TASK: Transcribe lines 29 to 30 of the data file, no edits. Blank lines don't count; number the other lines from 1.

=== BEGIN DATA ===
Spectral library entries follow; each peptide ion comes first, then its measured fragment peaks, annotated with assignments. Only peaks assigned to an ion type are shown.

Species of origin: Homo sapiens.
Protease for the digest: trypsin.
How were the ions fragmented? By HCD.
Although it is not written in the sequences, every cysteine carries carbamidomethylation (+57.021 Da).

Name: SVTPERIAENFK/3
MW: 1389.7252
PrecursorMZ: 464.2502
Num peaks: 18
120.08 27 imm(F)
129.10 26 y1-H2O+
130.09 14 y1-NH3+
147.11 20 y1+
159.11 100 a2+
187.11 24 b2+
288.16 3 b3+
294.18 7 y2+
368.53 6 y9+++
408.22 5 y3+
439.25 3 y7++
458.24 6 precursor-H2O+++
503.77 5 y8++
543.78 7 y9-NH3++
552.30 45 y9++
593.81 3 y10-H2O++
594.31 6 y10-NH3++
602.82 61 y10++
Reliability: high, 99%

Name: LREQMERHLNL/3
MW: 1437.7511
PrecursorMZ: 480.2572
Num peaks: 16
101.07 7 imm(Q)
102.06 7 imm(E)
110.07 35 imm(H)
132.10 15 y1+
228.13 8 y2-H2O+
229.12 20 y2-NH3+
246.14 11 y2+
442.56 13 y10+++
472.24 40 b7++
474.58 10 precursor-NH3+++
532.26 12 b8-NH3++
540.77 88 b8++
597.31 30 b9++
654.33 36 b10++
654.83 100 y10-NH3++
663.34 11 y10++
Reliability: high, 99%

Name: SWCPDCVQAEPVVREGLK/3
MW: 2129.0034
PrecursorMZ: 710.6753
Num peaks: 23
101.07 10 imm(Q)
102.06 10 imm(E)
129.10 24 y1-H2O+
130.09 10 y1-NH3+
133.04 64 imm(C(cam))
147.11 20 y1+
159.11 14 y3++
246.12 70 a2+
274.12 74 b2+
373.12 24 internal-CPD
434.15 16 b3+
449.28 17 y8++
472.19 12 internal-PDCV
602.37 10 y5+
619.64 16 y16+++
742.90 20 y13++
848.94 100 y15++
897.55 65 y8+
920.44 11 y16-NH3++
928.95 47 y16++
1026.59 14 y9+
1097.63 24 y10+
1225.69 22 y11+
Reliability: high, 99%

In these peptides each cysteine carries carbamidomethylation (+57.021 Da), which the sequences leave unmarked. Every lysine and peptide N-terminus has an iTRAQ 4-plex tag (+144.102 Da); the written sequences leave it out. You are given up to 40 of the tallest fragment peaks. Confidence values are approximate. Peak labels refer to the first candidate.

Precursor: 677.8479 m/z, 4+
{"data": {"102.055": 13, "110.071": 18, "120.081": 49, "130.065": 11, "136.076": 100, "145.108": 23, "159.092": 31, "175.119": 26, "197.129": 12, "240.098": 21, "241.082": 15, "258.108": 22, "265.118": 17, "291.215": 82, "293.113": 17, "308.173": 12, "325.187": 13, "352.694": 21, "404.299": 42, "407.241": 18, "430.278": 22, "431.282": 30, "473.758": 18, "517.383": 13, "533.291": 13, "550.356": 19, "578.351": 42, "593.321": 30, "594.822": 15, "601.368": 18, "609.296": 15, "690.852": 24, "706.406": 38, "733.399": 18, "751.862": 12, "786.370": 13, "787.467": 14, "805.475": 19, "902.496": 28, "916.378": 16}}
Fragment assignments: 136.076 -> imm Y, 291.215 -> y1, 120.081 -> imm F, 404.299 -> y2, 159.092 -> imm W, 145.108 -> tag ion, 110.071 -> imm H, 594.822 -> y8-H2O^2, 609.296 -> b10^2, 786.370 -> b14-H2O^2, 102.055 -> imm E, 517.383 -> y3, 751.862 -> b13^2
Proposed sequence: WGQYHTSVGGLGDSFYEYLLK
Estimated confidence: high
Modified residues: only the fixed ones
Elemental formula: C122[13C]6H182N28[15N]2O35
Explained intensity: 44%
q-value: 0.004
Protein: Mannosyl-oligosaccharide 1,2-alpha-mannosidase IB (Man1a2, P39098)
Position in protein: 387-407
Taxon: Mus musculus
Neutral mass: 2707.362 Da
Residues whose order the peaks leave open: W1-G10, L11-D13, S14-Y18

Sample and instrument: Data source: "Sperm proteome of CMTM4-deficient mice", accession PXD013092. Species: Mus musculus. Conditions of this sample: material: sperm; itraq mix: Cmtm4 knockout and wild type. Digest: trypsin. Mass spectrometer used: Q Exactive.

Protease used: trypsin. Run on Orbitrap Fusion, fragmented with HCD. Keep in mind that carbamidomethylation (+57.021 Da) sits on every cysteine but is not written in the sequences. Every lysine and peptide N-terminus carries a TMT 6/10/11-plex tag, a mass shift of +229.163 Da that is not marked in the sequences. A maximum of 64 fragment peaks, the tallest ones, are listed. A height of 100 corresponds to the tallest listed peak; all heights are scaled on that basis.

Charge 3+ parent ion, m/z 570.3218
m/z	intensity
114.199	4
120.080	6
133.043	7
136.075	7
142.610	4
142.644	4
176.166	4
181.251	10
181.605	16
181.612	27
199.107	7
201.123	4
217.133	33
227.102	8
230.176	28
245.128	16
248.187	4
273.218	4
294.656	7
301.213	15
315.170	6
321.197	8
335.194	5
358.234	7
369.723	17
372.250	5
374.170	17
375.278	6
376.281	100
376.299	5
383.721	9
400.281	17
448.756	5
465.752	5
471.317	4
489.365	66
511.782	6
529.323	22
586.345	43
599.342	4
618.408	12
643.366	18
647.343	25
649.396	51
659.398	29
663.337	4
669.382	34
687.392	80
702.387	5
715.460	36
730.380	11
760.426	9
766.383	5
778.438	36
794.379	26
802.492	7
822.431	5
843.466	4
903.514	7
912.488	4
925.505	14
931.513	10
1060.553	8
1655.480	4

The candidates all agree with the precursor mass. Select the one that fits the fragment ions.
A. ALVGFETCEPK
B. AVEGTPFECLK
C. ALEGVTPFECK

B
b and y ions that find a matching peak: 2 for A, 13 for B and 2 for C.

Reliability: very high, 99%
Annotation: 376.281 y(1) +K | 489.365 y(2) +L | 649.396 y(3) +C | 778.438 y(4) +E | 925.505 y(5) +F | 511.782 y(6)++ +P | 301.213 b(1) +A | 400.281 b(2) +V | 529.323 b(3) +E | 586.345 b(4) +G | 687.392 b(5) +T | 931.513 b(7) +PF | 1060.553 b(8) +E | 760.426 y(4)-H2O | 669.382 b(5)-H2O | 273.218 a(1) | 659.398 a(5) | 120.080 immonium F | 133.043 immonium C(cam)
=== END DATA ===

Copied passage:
Name: LREQMERHLNL/3
MW: 1437.7511